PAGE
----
Environmentalist step up campaign against Navy

The Associated Press
Friday April 27, 2001

SANTA MONICA — The Navy’s new low-frequency sonar creates an “acoustic traffic jam” that threatens the way whales and dolphins communicate, environmentalists claimed Thursday in a stepped-up campaign against the system. 

“If deployed, all species and marine animals could be affected,” said Natural Resources Defense Council attorney Joel Reynolds. 

Reynolds was joined by actor Pierce Brosnan and other opponents of the sonar system in a press conference before the first of three public hearings scheduled by the National Marine Fisheries Service on the issue. 

The fisheries service will decide if the Navy should be exempt from environmental protection laws, which would give the military clearance to deploy the sonar system.  

The Navy has said its sonar, designed to detect quiet submarines by emitting sound waves at 180 decibels, does not pose a significant threat to marine life. 

But environmentalists are trying to convince the fisheries service otherwise.  

They say the sonar system harms whales and other sea creatures, and they want more research before the Navy should be allowed to move forward.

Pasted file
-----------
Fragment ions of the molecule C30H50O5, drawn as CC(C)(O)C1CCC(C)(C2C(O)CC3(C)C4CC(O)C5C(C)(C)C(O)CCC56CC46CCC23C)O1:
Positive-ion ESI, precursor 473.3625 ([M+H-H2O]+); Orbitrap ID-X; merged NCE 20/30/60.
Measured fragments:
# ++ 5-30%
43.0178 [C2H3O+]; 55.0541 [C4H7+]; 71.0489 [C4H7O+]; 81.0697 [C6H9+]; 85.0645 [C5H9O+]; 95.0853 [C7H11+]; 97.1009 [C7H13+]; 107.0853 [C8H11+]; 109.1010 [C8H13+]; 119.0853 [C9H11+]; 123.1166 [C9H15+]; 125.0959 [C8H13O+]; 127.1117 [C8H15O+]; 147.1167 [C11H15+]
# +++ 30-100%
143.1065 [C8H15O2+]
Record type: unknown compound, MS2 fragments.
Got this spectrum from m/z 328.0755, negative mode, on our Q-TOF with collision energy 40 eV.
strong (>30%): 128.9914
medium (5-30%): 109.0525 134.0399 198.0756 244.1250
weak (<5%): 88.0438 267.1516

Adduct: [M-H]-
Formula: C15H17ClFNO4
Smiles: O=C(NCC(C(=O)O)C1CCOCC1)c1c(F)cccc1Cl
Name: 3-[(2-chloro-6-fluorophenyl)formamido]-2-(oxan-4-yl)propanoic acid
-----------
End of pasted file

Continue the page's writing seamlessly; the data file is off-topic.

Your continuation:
“The effects of LFA (low-frequency active sonar system) might not be known for years,” said scientist Rod Fujita, who has worked with the NRDC on the issue. 

An environmental impact report commissioned by the Navy found that humpback whales stopped singing or extended their mating songs when exposed to the sounds.  

However, there were no biologically significant responses from the whales or the effects were temporary, said Lt. Jensin Sommer, a Navy spokeswoman. 

The study recommended limiting the use of the sonar in breeding areas, but it found no evidence that the sound leads to abnormal behavior. 

Environmental groups say the Navy has failed to demonstrate that the sonar does not cause whale breaching 

Reynolds said the sound waves can be heard hundreds of thousands of square miles away.  

That can disrupt whale communication, such as mating and feeding, and can cause the creatures to veer off their migratory paths. 

“We’re talking about an acoustic traffic jam that can lead to the extinction of species,” he said. 

The group charged that a different sonar system used during a Navy exercise off the Bahamas in March 2000 was responsible for the mass stranding of four species of whales and dolphins. 

“Sound is perceived physically in water,” said Naomi Rose of the Humane Society.  

“It causes the sheering of tissue and lungs. ... It’s like what happens when an opera singer shatters glass.” 

Navy scientists said the whale deaths in the Bahamas were linked to a mid-frequency sonar that has no correlation to the new system, which is less intrusive. 

The hearing in Los Angeles will be followed by one in Hawaii and Silver Springs, Maryland, said Kenneth Hollingshead, a biologist with the fisheries service. A decision is expected later in the summer. 

On the Net: 

Fisheries service: http://www.nmfs.gov 

U.S. Navy’s sonar program: http://www.surtass-lfa-eis.com 

NRDC: http://www.nrdc.org